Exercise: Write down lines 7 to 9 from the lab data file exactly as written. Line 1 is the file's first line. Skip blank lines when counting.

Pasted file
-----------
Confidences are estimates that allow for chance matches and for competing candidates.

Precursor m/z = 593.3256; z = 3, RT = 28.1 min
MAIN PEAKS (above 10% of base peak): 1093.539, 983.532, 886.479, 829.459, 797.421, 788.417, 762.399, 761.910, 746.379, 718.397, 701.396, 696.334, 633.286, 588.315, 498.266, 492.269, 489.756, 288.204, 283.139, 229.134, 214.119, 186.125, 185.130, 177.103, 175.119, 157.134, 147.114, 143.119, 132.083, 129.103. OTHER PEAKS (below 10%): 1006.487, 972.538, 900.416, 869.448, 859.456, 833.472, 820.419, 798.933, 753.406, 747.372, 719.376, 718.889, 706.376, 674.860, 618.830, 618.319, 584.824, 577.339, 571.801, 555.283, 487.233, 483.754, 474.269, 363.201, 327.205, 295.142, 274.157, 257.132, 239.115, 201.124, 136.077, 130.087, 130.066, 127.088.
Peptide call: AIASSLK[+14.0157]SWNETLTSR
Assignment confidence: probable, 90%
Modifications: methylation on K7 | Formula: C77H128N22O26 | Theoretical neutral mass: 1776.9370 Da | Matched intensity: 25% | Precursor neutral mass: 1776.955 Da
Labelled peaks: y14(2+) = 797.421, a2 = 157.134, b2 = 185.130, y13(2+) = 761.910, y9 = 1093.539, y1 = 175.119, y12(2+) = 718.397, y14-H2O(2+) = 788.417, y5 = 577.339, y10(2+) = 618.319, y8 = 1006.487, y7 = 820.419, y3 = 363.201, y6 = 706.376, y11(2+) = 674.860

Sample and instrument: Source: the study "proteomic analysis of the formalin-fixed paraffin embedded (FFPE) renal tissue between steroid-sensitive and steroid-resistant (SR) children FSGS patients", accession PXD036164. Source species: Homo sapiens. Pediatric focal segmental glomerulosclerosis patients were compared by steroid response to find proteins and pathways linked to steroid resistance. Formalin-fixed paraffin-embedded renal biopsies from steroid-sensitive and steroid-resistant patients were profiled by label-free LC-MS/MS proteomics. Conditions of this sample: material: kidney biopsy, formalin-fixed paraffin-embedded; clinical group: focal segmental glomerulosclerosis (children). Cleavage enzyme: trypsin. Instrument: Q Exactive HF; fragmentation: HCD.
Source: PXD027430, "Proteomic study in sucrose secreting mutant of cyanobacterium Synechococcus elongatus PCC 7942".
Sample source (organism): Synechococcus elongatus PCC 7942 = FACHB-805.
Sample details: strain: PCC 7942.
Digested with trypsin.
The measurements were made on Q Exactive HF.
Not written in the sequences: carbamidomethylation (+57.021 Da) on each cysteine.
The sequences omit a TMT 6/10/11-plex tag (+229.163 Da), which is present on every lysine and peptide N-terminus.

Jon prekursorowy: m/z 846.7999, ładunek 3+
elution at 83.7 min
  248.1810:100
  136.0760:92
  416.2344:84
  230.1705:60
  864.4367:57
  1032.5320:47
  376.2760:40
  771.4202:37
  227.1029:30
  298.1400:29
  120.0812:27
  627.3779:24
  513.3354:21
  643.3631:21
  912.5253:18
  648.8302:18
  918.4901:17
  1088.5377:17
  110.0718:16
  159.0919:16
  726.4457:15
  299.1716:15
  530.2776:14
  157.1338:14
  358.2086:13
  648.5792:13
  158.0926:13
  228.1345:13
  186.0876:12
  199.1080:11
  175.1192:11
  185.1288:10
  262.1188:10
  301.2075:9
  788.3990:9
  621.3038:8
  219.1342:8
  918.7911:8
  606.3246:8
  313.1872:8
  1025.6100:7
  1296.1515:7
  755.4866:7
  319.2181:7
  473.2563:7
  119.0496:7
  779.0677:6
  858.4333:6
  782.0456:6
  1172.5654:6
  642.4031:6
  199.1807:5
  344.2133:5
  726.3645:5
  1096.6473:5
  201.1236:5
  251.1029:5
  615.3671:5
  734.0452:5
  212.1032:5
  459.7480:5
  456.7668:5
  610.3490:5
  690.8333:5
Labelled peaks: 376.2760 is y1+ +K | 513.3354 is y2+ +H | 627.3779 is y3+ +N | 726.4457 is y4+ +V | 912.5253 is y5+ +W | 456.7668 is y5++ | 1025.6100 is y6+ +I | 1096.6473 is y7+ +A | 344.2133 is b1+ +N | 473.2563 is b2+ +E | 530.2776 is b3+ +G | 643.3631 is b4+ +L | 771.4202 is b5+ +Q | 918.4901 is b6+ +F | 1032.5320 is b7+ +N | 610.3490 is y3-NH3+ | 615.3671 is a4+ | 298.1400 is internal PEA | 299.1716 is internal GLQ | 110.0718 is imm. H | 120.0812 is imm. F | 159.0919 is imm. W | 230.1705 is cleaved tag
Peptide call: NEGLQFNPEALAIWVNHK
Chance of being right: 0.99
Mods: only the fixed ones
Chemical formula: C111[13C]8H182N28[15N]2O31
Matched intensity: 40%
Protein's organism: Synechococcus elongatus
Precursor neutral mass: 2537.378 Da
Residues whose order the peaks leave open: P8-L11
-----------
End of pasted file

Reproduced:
Labelled peaks: y14(2+) = 797.421, a2 = 157.134, b2 = 185.130, y13(2+) = 761.910, y9 = 1093.539, y1 = 175.119, y12(2+) = 718.397, y14-H2O(2+) = 788.417, y5 = 577.339, y10(2+) = 618.319, y8 = 1006.487, y7 = 820.419, y3 = 363.201, y6 = 706.376, y11(2+) = 674.860

Sample and instrument: Source: the study "proteomic analysis of the formalin-fixed paraffin embedded (FFPE) renal tissue between steroid-sensitive and steroid-resistant (SR) children FSGS patients", accession PXD036164. Source species: Homo sapiens. Pediatric focal segmental glomerulosclerosis patients were compared by steroid response to find proteins and pathways linked to steroid resistance. Formalin-fixed paraffin-embedded renal biopsies from steroid-sensitive and steroid-resistant patients were profiled by label-free LC-MS/MS proteomics. Conditions of this sample: material: kidney biopsy, formalin-fixed paraffin-embedded; clinical group: focal segmental glomerulosclerosis (children). Cleavage enzyme: trypsin. Instrument: Q Exactive HF; fragmentation: HCD.
Source: PXD027430, "Proteomic study in sucrose secreting mutant of cyanobacterium Synechococcus elongatus PCC 7942".